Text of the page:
Chodorow, Nancy

Chodorow, Nancy

Chodorow, Nancy (chōdˈərōˌ), 1944–, American psychologist. A professor at the Univ. of California at Berkeley, Chodorow has extensively pursued the question of why women desire motherhood. Using Freudian psychoanalytic theory, she has argued that young girls remain mother-identified even after the Oedipus complex symbolically separates the male child from his mother. Chodorow believes that the acceptance of the domestic ideal is the foundation of women's oppression. Her theories have been widely influential in contemporary feminist writing. Her works include The Reproduction of Mothering: Psychoanalysis and the Psychology of Gender (1978).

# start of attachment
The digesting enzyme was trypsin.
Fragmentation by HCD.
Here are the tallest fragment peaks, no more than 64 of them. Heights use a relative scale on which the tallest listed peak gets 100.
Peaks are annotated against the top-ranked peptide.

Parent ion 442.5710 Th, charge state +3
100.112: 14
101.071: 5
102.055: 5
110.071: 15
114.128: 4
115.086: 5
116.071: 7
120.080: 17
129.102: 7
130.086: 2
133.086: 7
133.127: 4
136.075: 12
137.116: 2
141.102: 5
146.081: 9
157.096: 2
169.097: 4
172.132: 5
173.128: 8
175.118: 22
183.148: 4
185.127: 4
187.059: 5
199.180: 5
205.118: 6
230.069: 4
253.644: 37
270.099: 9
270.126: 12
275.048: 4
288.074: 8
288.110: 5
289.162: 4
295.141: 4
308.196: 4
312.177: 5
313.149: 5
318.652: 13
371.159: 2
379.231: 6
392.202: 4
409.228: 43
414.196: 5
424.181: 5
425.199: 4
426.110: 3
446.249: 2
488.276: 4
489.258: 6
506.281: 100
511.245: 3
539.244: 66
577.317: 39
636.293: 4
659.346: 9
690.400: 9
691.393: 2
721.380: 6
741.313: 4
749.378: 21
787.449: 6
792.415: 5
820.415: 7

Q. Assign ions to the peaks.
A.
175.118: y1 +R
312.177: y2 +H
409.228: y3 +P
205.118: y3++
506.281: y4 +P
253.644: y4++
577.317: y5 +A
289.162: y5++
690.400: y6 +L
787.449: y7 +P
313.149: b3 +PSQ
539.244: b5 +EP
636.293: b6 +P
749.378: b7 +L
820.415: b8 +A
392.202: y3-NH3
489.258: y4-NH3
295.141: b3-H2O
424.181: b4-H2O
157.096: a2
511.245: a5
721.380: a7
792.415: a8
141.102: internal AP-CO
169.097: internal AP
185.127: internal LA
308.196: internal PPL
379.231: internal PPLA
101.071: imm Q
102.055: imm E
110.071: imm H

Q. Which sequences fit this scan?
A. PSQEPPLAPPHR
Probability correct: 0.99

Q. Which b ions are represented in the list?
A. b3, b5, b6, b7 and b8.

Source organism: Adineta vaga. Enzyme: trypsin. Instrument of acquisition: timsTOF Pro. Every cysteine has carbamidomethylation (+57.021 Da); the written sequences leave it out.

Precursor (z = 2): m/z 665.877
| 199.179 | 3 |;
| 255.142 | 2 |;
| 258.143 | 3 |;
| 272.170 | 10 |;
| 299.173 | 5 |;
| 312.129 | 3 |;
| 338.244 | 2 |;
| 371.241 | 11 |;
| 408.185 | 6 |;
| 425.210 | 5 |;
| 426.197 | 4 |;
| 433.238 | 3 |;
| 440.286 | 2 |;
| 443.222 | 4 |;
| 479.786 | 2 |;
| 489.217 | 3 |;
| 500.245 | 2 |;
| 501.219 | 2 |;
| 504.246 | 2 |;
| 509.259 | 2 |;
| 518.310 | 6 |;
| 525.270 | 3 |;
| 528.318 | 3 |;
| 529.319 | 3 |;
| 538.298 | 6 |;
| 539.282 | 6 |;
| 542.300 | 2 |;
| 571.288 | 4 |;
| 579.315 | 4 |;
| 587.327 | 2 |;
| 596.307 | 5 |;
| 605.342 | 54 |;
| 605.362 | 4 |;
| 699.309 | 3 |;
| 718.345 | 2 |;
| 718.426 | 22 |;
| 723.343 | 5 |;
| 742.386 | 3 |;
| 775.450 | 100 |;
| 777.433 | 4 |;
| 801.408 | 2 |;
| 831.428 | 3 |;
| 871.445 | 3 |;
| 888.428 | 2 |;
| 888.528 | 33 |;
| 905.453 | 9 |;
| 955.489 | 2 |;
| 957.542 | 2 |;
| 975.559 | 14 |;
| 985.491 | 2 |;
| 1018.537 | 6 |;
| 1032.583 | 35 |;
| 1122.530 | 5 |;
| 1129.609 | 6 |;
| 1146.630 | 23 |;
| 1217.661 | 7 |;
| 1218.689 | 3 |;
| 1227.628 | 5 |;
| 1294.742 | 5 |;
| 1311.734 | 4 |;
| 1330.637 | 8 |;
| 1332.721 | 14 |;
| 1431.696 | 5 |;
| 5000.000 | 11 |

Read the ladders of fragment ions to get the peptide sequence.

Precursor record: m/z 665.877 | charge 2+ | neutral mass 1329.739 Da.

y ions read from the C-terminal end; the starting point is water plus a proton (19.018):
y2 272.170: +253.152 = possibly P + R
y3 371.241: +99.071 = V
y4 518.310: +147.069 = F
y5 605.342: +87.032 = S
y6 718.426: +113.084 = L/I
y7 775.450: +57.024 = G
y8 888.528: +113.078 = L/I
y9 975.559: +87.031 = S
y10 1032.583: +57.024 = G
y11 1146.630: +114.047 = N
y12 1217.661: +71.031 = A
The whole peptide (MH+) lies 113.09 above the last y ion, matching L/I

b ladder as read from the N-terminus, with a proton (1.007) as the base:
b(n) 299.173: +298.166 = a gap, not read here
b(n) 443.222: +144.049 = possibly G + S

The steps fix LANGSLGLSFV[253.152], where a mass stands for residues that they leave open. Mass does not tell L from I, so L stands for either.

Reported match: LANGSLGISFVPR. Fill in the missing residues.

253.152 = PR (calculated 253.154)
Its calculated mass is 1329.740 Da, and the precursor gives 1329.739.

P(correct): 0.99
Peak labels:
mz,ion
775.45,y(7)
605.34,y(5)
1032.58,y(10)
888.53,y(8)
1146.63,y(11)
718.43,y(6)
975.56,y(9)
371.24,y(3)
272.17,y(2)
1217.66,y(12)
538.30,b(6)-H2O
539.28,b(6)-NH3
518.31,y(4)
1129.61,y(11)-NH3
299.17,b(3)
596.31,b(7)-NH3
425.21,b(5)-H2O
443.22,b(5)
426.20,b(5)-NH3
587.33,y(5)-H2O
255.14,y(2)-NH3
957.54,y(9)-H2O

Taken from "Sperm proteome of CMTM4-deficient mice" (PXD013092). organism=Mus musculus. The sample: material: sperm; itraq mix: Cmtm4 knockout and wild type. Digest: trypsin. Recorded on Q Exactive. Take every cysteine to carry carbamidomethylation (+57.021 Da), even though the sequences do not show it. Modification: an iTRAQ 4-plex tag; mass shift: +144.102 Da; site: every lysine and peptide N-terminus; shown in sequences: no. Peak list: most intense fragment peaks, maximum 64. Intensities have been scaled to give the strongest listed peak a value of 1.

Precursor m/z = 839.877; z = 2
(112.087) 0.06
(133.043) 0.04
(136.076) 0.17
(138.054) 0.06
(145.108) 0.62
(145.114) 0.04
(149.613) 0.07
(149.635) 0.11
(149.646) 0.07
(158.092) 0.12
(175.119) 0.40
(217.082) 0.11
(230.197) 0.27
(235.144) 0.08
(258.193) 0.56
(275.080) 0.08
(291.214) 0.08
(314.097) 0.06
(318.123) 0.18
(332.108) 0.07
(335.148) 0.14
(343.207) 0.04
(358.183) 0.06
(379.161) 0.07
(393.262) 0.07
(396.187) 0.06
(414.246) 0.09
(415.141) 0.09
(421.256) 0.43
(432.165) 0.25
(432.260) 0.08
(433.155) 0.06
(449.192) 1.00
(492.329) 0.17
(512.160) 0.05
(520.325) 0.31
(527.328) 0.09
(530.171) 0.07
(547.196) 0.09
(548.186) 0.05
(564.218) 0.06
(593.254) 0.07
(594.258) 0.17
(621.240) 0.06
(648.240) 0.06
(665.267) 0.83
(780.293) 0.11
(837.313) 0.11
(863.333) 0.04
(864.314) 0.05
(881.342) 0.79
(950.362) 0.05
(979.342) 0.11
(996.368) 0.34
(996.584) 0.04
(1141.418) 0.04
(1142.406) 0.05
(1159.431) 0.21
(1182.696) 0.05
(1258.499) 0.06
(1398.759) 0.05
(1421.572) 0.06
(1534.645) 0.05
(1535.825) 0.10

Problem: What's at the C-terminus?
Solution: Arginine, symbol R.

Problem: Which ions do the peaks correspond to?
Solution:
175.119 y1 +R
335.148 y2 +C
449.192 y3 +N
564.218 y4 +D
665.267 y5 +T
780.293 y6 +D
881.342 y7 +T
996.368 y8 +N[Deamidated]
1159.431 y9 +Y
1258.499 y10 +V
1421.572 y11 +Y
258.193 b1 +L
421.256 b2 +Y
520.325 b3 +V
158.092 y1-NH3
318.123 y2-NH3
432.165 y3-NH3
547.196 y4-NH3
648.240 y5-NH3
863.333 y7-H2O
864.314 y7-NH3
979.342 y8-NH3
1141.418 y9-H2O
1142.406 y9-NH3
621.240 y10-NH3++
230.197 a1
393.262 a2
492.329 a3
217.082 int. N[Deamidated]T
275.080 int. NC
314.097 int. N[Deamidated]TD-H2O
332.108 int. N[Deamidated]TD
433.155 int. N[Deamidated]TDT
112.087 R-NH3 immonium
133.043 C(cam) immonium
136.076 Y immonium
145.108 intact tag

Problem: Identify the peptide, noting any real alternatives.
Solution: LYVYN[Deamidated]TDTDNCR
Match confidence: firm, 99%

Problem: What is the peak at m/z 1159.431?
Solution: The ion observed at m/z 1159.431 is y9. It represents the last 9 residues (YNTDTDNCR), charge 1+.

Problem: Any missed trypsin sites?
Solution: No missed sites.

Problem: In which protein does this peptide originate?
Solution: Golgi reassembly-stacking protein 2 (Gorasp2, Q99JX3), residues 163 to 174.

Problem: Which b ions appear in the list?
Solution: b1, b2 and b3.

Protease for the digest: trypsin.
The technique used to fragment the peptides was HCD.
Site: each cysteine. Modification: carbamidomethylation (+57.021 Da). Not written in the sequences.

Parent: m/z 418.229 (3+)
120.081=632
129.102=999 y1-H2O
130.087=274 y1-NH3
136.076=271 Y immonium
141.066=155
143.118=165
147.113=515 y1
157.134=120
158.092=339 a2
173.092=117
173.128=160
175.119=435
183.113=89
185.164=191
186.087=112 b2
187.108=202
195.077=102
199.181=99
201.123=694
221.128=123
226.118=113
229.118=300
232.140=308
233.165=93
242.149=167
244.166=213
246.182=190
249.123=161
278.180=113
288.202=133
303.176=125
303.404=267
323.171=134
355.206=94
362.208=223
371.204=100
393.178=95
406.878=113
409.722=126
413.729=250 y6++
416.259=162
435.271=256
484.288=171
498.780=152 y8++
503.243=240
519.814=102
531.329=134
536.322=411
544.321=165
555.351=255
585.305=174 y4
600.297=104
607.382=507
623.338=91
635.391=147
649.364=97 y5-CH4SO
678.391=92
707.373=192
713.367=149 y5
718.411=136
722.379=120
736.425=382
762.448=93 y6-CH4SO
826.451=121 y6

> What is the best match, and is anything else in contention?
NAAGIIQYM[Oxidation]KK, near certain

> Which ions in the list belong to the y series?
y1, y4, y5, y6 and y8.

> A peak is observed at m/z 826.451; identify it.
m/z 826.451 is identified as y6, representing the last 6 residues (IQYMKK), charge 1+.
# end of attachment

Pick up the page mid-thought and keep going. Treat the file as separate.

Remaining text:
The Columbia Electronic Encyclopedia™ Copyright © 2022, Columbia University Press. Licensed from Columbia University Press. All rights reserved.

Chodorow, Nancy

(1944-) US sociologist whose influential work The Reproduction of Mothering (1978) explored the question: how does mothering reproduce GENDER identity? Her account, utilizing object relations theory, suggests that, unlike boys, girls do not have to give up their relationships with their mothers. Thus, for Chodorow, it is masculinity rather than femininity that can be seen as the detour in the development of identity. See also OEDIPUS COMPLEX.
Collins Dictionary of Sociology, 3rd ed. © HarperCollins Publishers 2000
References in periodicals archive ?